In the 1960s and 1970s before the darkness of Margaret Thatcher (some would say daylight!) fell over the Trade Unions the working man turned to his union in times of trouble and the union either helped them directly with their problem or referred them to a solicitor. As it became less popular to be in a union this process has become less well known but still some people turn to their union when they have had a problem. This was and is still particularly prevalent when an accident has occurred.
The difficulty about going to your union is that some of them still think that they should have an opinion of their own about injury claims. Sometimes what could be a good claim never goes as far as the solicitor because the union representative has said “sorry lad – there is nothing down for you”.
If the rep. is well versed in matters legal then not a lot may be lost but there have been lots of occasions when I have seen Trade Unions badly let down their members. In the 1980s I acted for a caretaker who had fallen from a ladder and badly hurt himself. The caretaker went to his union rep. who wanted to pass his opinion over the claim. He then chatted to another colleague and another and before you knew it the claim was lost in a sea of opinions and the caretaker went uncompensated. It was only as a result of a chance conversation about something else that he told me about it. The claim by that stage was three years and seven months old and beyond the primary limitation period.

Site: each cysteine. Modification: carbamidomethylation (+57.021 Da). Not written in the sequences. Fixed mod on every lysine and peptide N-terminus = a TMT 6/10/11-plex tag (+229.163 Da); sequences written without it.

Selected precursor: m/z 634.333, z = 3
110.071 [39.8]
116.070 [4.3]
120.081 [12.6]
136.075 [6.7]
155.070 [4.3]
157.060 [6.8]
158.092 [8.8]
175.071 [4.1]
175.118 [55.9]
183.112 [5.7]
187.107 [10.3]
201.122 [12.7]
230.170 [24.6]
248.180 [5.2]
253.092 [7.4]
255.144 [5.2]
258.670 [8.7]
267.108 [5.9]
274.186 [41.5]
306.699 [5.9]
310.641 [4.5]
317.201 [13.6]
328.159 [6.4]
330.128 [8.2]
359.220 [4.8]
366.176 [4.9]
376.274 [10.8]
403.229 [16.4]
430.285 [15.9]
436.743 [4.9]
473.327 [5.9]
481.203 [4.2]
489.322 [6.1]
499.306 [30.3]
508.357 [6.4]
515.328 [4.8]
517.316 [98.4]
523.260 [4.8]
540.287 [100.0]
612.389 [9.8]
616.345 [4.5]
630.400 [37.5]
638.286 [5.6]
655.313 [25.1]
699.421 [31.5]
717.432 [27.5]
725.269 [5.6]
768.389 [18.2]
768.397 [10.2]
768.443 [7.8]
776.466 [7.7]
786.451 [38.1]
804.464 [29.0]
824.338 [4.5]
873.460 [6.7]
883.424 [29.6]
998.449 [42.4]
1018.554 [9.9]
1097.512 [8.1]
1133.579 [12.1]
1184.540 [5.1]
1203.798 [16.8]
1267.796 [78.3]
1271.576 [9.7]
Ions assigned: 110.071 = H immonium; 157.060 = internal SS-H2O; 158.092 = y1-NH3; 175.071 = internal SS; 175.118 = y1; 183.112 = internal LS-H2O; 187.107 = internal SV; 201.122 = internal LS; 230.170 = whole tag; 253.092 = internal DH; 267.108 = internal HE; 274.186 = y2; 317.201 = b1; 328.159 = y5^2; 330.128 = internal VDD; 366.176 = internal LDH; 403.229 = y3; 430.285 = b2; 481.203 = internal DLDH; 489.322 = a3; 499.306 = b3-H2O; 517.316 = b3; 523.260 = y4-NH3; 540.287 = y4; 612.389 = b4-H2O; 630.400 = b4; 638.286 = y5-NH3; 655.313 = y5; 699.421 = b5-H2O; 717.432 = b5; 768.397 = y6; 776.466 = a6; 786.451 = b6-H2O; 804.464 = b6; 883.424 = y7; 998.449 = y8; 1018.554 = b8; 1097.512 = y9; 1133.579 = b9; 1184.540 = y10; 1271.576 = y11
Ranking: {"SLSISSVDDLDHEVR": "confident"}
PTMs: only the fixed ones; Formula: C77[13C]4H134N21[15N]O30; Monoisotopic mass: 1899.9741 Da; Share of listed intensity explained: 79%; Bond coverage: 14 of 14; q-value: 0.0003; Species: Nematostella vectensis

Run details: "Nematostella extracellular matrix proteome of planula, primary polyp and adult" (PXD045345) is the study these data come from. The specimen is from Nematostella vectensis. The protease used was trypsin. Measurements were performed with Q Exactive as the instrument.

The claim was met by the union who accepted that they had done nothing with what was otherwise a good claim.
Another problem with union solicitors is that some never meet their clients. Recently we took over a claim that a union firm had been dealing with for two years. They had seen the papers and had three opinions from Counsel. Counsel advised that there was no prospect of success. All of the instructions had passed through the dreaded union representative. The client spent ten minutes with me in my office and I asked him to obtain some photographs of the offending equipment. The photographs were sent to the insurers and they immediately admitted liability. The photographs showed a clear breach of the PUWER regulations. All this was because the client never met the lawyer.
The final problem with union solicitors is the fact that the employers are usually insured with one insurer for a type of risk. They use the same solicitors and the union and the insurer solicitors become stalemated. They both know how far the other will go and the surprise is lost. That complacency does not exist when the union is not involved.
Please do not think that this article is anti-trade union. It is not. The simple fact is though that with access to justice being far easier these days the union and the union solicitors may be something that is now not needed.